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Comment: Re:Borderlands meets Halo (Score 3, Insightful) 93

by Truekaiser (#47897283) Attached to: Early Reviews of Destiny: Unfulfilled Potential

I have watched level playthroughs.
Describing Destiny as the love child of Boarderlands 2 and Halo is pretty apt if you add to it that it takes the worst aspects of both.

It's like Boarderlands 2; except that the bad guys do not drop as much loot of either ammo or weapons, even when you're at a higher level they are bullet spongy so imagine how much more they will be when at or below their level, Guns have ammo pool types but you will run out of ammo faster than borderlands 2, at the end of each mission like Boarderlands 2 you can have one or several gun or item loot chests but the game only gives you 30 seconds to find it and take what you want before being booted back to the mission selection menu, and to get anything decent you have to grind.

It's like halo; except the bad guys are different in name only, the good guys no matter how you can customize their look will look like spartans, Well wait.. no it's just halo by any other name.

Comment: The real question is. (Score 1) 510

by Truekaiser (#44929427) Attached to: Valve Announces Linux-Based SteamOS

Are they going to share their patches to stuff like the open source radeon driver, the open source nvidia driver, and mesa to upstream?
They might just say 'we will give you all the source for our linux distribution, except the steam client(obviously), the streaming client, and any in house made performance enhancements.'

Comment: won't happen. (Score 1) 625

by Truekaiser (#44849723) Attached to: 45% of U.S. Jobs Vulnerable To Automation

I used to think like this, but that was before I had a job at a major mail order prescription company.
Middle management tried to impress upper management by purchasing a one million dollar automated packing system, in theory it could do thousands of orders a day.
Far outclassing a single human packer at a packing station.
It only did that occasionally, why?
It was a dumb automated machine, ONE little deviation and it stopped working.
This was on top of other stuff on it not working like printing the wrong order's paper work, it throwing a fit if the rx's did not come down the line in the exact order it expected.
It also did not care if for instance the printers messed up, or the paper came out non flat causing the grabber arm to get it stuck on it.
This is the general problem with automation fantasies, physicly it may be possible to replace the human doing the job with a machine.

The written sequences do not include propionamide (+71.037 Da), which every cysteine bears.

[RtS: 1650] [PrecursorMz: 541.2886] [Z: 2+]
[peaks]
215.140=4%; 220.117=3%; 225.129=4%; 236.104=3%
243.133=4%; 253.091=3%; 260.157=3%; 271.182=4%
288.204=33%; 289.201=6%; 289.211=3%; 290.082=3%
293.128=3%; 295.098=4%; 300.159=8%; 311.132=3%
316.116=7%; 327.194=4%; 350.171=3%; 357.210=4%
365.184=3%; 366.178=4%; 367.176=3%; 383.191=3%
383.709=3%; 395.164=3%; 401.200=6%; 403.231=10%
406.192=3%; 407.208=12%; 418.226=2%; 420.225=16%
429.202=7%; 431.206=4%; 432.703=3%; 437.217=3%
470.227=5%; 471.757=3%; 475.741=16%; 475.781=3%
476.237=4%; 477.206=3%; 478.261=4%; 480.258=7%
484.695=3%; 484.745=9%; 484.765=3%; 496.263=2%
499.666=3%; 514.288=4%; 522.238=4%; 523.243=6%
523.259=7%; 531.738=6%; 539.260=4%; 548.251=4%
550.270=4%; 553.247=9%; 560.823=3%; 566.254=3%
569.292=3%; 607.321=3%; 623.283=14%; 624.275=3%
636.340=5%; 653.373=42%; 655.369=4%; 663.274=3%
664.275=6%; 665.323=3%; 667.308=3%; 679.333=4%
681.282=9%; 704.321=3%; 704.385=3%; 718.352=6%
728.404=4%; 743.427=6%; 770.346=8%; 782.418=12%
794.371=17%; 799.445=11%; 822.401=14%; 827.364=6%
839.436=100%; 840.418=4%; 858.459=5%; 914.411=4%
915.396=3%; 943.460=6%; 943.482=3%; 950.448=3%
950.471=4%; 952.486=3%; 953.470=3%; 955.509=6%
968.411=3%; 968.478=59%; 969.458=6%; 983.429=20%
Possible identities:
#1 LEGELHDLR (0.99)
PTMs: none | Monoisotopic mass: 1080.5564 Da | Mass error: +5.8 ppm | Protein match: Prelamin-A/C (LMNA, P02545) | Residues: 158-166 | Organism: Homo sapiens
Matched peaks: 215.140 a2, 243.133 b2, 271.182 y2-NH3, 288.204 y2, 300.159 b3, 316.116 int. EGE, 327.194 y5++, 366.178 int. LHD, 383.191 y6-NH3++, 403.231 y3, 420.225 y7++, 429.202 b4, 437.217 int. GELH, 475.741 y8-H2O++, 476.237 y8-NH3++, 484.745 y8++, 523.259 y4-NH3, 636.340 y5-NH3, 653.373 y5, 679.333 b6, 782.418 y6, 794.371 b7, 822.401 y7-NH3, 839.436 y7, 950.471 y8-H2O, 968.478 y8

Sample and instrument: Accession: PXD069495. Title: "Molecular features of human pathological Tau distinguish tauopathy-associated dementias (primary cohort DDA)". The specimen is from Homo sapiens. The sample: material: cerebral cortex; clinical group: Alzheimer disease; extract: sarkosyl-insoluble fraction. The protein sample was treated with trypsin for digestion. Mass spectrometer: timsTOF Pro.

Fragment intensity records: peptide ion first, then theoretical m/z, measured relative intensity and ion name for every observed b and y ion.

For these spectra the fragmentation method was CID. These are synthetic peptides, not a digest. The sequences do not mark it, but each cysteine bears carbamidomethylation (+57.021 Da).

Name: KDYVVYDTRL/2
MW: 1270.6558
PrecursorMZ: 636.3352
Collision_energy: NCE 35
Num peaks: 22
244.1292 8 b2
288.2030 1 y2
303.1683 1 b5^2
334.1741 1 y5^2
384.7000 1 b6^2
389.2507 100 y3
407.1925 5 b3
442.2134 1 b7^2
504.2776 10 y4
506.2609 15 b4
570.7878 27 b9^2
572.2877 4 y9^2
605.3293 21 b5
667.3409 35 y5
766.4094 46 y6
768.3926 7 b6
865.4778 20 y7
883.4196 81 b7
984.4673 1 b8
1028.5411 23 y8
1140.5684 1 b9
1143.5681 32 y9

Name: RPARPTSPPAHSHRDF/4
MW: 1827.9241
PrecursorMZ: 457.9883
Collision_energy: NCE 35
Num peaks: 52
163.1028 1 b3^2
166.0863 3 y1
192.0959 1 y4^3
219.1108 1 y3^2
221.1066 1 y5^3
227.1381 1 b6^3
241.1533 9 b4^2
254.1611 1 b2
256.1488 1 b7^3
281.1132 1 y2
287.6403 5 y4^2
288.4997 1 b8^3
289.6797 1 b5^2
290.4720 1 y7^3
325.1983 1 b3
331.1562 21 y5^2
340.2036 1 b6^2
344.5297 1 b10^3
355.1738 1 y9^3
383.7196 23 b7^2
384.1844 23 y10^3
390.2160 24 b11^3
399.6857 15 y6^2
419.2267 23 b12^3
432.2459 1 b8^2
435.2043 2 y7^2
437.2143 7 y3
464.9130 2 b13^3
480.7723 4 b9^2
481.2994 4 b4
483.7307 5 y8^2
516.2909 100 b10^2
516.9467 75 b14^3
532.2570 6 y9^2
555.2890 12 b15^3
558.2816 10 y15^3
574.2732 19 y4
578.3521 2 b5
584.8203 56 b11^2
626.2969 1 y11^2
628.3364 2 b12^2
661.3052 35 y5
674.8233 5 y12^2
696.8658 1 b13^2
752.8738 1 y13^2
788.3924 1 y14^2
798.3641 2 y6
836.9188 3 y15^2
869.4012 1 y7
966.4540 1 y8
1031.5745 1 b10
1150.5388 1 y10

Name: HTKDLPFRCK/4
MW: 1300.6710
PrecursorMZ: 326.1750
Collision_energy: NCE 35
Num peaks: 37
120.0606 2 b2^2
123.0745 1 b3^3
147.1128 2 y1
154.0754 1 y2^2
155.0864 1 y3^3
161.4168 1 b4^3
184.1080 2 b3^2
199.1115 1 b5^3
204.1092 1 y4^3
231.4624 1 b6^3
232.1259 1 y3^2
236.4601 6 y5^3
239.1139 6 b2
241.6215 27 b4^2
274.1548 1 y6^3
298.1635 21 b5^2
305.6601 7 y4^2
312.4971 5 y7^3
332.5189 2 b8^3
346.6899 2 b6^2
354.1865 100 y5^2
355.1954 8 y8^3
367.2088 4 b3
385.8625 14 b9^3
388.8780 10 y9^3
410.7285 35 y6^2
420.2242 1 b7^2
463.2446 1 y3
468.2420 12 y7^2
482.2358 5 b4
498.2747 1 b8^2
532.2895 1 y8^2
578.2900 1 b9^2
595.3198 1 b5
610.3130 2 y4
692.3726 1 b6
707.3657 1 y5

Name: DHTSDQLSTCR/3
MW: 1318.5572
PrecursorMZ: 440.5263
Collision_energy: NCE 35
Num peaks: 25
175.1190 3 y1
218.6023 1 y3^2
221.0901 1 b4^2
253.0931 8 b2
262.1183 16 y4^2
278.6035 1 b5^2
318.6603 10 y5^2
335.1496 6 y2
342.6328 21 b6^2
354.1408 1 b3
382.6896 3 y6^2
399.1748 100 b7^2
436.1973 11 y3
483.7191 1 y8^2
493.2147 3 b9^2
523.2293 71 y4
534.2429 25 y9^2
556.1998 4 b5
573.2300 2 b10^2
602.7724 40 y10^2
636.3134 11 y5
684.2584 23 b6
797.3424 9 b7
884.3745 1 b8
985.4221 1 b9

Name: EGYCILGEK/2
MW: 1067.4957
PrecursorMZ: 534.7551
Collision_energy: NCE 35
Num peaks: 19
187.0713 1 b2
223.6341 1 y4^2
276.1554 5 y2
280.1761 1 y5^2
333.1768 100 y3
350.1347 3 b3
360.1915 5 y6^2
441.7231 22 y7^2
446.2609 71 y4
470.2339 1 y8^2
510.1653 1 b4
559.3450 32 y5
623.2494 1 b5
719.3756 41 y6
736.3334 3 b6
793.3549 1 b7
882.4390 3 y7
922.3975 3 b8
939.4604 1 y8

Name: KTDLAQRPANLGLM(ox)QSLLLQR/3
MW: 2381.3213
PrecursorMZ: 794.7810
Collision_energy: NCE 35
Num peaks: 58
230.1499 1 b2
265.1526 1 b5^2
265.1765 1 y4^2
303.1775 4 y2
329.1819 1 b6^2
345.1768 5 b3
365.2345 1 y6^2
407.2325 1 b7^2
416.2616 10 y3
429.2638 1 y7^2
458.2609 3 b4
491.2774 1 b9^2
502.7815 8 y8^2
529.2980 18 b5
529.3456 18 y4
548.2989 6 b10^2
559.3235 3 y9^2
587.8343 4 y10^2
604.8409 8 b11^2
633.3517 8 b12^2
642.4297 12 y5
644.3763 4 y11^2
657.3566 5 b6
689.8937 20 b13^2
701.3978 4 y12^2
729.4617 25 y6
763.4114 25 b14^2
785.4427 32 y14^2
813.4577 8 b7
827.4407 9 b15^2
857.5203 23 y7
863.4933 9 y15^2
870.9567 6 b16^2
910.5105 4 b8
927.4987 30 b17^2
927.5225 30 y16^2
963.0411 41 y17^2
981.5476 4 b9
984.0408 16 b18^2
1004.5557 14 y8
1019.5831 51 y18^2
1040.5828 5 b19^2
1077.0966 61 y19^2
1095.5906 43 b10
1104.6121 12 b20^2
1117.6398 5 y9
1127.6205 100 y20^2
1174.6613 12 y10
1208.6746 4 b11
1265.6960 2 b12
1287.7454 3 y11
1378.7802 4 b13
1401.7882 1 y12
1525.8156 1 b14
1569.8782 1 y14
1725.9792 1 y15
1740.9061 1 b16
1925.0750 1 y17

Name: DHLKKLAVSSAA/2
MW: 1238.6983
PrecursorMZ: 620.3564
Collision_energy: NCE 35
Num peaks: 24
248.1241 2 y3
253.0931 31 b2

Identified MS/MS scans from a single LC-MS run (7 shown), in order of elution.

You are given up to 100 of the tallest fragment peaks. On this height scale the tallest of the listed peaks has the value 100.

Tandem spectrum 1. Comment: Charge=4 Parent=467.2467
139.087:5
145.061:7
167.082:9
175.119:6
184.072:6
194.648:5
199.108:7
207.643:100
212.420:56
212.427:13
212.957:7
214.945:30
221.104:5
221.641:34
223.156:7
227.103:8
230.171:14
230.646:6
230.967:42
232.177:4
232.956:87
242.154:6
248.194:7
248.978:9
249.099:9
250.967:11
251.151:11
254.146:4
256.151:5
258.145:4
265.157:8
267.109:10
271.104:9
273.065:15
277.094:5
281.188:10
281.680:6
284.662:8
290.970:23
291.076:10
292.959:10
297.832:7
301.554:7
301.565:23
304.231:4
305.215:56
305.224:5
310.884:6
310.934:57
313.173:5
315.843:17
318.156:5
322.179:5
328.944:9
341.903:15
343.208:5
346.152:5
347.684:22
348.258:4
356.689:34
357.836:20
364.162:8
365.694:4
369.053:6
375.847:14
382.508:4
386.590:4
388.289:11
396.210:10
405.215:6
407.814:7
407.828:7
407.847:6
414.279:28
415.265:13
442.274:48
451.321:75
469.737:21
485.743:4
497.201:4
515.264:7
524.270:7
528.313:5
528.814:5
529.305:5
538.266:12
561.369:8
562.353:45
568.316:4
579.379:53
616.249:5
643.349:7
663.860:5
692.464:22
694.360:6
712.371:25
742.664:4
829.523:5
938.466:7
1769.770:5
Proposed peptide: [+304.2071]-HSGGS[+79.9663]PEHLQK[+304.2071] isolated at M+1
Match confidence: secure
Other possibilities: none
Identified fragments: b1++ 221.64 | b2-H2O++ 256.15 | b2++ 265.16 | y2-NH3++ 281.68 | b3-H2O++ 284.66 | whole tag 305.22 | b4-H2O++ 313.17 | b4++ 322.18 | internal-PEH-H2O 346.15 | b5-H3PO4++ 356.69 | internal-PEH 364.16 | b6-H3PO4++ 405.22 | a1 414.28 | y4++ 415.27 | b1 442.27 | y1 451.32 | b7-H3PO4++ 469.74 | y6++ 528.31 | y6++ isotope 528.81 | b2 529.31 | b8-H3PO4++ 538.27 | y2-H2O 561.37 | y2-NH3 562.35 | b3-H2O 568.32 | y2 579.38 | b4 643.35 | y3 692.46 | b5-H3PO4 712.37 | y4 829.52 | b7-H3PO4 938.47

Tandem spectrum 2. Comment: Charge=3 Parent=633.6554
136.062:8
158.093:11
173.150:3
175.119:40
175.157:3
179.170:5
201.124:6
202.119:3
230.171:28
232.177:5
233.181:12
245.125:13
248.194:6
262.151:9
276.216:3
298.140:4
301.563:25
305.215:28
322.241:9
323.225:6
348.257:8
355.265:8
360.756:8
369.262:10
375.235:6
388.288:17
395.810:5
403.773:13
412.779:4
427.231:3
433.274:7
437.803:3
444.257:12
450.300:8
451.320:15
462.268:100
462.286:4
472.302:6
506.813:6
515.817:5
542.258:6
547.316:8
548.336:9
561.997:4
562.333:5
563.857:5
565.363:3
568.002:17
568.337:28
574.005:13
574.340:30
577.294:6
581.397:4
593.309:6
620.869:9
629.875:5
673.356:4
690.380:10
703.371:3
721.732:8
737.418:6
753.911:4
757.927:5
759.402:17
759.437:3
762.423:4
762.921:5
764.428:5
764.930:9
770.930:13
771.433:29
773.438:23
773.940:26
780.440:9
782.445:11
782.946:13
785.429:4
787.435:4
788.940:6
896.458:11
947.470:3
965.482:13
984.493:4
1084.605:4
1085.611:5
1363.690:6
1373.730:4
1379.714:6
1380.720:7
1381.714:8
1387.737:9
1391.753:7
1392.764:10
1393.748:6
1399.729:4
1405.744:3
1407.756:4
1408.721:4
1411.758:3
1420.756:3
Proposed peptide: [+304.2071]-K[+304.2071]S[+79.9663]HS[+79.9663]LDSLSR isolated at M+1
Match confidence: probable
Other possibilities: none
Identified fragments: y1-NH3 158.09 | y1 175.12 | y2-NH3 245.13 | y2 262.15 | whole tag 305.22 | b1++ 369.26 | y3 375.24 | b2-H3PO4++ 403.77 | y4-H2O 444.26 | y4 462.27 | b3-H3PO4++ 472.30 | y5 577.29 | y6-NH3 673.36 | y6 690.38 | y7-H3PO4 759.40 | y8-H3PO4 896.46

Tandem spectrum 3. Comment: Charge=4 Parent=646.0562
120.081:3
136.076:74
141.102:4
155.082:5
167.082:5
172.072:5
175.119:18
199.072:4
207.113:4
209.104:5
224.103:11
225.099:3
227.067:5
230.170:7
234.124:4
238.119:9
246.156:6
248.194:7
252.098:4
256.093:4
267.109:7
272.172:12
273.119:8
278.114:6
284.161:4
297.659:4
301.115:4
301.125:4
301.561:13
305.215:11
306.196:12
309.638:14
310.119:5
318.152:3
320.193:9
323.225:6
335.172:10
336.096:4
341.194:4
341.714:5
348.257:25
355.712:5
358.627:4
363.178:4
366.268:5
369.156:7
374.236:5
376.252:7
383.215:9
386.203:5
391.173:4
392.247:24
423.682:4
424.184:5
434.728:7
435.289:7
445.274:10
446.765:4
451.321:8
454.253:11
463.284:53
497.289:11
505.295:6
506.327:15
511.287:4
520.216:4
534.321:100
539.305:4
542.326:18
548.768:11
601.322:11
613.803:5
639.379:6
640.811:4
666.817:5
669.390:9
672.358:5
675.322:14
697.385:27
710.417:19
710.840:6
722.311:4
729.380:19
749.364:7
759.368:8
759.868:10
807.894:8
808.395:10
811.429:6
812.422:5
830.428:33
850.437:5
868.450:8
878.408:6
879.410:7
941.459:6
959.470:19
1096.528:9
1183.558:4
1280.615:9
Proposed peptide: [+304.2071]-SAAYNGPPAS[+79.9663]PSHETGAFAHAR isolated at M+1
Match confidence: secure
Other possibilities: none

But the machine is no where near as fault tolerant as a human.
If one of these machines encounters a minor error such as product being out of order, or objects not being 'exactly' where it expects it to be, they stop at best and at worst ignoring it causing more problems.
For a human worker it's just a fraction of a second routine correction.

Comment: Won't happen (Score 1) 2

by Truekaiser (#44848297) Attached to: 45% of U.S. Jobs Vulnerable to Automation

I used to think like this, but that was before I had a job at a major mail order prescription company.
Middle management tried to impress upper management by purchasing a one million dollar automated packing system, in theory it could do thousands of orders a day.
Far outclassing a single human packer at a packing station.
It only did that occasionally, why?
It was a dumb automated machine, ONE little deviation and it stopped working.
This was on top of other stuff on it not working like printing the wrong order's paper work, it throwing a fit if the rx's did not come down the line in the exact order it expected.
It also did not care if for instance the printers messed up, or the paper came out non flat causing the grabber arm to get it stuck on it.
This is the general problem with automation fantasies, physicly it may be possible to replace the human doing the job with a machine.
But the machine is no where near as fault tolerant as a human.
If one of these machines encounters a minor error such as product being out of order, or objects not being 'exactly' where it expects it to be, they stop at best and at worst ignoring it causing more problems.
For a human worker it's just a fraction of a second routine correction.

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